Somebody Up There Likes Me

Somebody Up There Likes Me

***

Reviewed by: Michael Pattison

Not to be confused with the Robert Wise-directed 1956 boxing biopic of Rocky Graziano starring Paul Newman, Somebody Up There Likes Me is a fast, furious and occasionally hilarious angster comedy from Bob Byington, the writer-director responsible for the unlikely comedicisation of a Mexican wannabe athlete’s negotiation of the Rio Grande in Olympia (1998), and of a paedophile’s rehabilitation in RSO [Registered Sex Offender] (2008). Adding to 1996’s Shameless and 2009’s Harmony And Me, plus a segment of the portmanteau film Slacker 2011 (2011), Somebody Up There Likes Me is what you might call Byington’s fifth and a bit feature film – all of which clock in at a happy 80 minutes or less.

In this latest work, which won the Special Jury Prize at Locarno Film Festival last year, semi-confrontational, sociopathic steakhouse waiter Max (Keith Poulson) pinches a bouquet of flowers from a roadside memorial to take home to his wife (referred to in the end credits as “Ex-Wife” and played by Kate Lyn Sheil); soon divorced, he dates colleague Lyla (Jess Weixler), a ditzy waitress with a policeman father and an addiction to breadsticks; marries her and has a kid, falls in love with their babysitter Clarissa (Stephanie Hunt), inherits a sum of money and has best pal- by-default Sal (an angrily deadpan Nick Offerman) move in with him; divorces, re- marries, has a coronary event and snuffs it. Outrageously, the whole film takes place over at least two decades, as frequent animated “5 Years Later” interludes tell us (Max is the only character who doesn’t visibly age; his surname is Youngman).

Shooting and setting his films in his native Austin, Texas, Byington is a kind of protégé of Richard Linklater (thanked in the credits – along with Terrence Malick) and Andrew Bujalski, both of whom starred in RSO. Furthermore, as well as starring in Harmony And Me, Byington himself appeared in The Color Wheel (2011), directed by Alex Ross Perry – who returns the favour here with a cameo appearance in what might be the film’s funniest scene, an increasingly tetchy episode concerning passive- aggressive customer service as well as a breakdown of the subtle difference between “I” and “we” during an otherwise throwaway conversational exchange.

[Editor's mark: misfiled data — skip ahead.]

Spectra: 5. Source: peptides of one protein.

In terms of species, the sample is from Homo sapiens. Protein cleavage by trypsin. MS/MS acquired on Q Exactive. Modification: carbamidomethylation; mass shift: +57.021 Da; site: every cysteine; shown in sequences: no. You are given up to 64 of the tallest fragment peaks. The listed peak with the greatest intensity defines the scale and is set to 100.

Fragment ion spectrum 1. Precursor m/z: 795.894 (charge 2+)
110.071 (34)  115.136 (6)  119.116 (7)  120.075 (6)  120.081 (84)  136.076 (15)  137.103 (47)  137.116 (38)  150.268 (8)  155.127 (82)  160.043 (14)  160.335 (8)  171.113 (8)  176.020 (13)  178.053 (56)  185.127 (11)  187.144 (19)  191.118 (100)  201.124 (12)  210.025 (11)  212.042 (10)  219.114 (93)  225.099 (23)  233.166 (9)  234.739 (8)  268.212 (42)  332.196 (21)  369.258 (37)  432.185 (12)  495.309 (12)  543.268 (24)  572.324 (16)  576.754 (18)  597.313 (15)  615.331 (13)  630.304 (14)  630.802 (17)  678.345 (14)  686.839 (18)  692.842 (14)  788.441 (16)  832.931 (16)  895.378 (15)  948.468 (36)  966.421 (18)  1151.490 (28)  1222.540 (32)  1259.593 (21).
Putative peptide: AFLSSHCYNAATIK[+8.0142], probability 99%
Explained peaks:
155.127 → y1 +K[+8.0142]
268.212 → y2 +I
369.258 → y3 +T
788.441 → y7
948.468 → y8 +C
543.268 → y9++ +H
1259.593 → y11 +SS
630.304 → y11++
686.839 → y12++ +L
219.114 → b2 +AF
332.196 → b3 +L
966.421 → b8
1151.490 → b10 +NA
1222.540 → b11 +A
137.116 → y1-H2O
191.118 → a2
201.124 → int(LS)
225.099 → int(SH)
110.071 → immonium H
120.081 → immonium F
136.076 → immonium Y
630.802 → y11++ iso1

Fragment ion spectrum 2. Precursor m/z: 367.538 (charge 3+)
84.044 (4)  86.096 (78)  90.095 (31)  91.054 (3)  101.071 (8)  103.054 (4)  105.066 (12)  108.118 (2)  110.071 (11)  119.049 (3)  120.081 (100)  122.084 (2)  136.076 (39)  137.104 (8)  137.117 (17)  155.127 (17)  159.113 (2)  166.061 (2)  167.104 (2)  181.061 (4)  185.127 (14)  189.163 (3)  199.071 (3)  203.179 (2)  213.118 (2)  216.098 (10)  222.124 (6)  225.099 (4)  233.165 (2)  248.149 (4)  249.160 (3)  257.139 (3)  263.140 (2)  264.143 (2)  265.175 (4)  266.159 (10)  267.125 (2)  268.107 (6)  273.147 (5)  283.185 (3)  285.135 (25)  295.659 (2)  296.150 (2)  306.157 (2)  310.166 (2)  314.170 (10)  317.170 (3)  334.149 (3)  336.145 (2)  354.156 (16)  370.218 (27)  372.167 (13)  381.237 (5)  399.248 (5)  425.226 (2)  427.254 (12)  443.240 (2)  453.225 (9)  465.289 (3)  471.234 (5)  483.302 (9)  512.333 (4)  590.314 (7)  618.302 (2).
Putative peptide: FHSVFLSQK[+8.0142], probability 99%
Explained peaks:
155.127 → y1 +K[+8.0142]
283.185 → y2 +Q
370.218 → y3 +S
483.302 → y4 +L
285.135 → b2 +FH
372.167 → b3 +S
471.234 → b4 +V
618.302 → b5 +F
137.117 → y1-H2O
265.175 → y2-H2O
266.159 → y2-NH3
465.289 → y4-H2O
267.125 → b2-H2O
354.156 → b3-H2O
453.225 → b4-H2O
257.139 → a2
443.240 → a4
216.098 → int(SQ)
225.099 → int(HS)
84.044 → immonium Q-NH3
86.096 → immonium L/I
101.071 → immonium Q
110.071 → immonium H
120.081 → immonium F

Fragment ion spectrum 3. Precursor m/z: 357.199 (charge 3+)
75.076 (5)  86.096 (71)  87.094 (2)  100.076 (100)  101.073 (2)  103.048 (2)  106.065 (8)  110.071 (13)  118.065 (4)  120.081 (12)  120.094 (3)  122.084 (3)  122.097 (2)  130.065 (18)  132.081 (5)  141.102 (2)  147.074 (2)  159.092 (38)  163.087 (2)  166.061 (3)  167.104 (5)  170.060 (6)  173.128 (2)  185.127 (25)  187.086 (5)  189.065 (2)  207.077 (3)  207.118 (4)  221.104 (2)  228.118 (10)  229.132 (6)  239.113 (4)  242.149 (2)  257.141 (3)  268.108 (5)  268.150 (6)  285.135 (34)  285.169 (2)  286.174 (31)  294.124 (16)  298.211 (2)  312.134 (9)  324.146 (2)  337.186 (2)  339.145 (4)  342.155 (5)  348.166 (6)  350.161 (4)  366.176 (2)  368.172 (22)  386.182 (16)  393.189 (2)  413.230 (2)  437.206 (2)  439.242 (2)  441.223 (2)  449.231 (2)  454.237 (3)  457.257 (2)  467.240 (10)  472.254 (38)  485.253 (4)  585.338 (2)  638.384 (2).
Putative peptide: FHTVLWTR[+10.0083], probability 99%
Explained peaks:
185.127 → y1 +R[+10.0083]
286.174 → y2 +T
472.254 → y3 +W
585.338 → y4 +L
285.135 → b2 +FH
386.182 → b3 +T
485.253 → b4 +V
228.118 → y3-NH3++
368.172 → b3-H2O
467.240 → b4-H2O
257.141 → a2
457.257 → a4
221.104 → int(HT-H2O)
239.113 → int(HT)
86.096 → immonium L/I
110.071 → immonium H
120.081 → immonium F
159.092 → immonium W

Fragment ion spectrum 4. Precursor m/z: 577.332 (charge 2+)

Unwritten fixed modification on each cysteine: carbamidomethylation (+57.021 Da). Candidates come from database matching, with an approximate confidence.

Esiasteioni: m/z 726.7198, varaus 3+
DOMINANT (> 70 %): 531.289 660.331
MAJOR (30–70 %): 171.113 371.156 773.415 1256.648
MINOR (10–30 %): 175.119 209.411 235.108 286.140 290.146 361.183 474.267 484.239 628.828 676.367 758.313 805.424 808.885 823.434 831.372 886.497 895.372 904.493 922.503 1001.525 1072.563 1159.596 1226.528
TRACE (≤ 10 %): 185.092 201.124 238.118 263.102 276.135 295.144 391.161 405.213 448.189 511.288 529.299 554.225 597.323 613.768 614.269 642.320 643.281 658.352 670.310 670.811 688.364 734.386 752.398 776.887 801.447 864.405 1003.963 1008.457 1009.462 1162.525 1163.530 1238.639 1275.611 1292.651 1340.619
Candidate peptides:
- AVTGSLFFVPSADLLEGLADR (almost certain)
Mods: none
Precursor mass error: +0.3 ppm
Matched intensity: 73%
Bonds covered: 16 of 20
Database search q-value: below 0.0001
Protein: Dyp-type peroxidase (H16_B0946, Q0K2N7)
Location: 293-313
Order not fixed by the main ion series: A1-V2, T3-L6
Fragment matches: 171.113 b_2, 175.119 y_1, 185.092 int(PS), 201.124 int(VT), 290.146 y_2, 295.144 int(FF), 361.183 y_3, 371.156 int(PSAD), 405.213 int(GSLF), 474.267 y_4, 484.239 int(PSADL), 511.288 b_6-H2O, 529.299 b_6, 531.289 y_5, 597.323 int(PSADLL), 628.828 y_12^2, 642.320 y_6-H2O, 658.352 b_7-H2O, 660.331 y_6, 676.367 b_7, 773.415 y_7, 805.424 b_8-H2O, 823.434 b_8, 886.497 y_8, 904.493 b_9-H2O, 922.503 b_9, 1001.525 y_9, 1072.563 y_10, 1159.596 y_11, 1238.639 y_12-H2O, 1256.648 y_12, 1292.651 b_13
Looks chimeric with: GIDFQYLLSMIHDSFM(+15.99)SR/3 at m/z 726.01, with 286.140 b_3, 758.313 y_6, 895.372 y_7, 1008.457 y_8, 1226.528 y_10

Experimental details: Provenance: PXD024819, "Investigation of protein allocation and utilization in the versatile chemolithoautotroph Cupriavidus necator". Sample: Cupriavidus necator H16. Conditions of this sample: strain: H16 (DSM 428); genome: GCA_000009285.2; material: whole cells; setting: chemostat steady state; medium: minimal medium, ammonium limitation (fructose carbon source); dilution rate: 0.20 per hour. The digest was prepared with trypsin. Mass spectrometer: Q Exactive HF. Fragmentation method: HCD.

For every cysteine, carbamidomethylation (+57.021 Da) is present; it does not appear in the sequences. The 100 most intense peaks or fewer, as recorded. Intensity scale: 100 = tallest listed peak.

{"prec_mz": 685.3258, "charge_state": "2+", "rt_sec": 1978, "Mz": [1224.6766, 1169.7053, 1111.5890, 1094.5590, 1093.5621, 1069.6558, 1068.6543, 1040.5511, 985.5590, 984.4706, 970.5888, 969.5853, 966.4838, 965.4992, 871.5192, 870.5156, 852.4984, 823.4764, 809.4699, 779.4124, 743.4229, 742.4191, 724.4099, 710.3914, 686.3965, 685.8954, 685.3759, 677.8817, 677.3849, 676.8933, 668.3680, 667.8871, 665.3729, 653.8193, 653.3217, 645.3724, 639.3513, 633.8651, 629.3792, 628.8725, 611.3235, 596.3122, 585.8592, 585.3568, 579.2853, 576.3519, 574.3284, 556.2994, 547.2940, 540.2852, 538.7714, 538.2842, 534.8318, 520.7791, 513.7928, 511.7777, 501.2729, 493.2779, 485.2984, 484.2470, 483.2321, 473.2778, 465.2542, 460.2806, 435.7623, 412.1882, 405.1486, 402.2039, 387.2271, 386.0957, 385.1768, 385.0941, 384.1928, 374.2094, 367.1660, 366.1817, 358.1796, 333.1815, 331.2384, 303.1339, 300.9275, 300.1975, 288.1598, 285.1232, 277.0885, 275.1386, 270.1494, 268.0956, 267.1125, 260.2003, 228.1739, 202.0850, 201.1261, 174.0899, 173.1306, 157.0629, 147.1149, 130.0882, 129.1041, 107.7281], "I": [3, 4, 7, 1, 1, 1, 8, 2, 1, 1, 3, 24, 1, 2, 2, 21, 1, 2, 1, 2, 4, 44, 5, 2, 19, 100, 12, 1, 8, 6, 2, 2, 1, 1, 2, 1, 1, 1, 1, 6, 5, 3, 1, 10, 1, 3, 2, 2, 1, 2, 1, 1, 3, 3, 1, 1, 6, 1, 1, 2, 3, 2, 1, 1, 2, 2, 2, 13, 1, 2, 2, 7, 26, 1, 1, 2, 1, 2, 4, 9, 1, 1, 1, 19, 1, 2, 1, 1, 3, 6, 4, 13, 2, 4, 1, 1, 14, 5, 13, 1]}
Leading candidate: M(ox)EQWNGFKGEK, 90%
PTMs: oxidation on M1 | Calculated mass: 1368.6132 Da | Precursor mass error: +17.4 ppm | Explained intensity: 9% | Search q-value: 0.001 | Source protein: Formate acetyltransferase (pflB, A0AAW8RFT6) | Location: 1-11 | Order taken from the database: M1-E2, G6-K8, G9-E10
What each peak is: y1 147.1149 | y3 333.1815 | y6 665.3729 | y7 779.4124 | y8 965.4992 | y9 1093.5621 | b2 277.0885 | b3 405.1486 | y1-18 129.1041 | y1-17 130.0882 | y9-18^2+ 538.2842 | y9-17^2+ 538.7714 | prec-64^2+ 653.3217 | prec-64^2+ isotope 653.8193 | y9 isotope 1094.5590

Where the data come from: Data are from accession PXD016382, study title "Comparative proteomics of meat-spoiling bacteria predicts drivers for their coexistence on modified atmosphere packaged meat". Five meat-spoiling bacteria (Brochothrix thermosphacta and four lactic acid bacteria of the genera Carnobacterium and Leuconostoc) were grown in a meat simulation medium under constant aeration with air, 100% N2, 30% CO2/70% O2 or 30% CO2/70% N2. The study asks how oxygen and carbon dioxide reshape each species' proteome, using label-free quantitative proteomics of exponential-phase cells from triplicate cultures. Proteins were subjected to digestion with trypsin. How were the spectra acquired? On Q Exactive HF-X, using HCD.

Of the film’s many gags – some of which are too persistently misogynistic and casually racist for the whole to befit its inconsistent parts – its finest relate to language, both cinematic and spoken. Visually, for instance, Byington frequently establishes a scene with a sustained angle and relatively static composition, only to undercut all previous meaning by revealing an unwanted eavesdropper. But there are at least two laugh-out-loud misunderstandings in the film, both involving Max and Sal, stemming from linguistic confusion: the first pertains to the difference between “hypothetical”, “hypocritical” and “Hippocratic”, while the second sees a leap from “avuncular” to “unclear” by way of “unclier”. In both scenes, Offerman nails it, adding as much zest as he does with that basic and juvenile – that is, never-unfunny – visual gag of losing his swimming shorts in a pool.

Reviewed on: 18 Apr 2013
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Dark comedy tracks happy-go-lucky slacker Max across three decades.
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Festivals:

Bradford 2013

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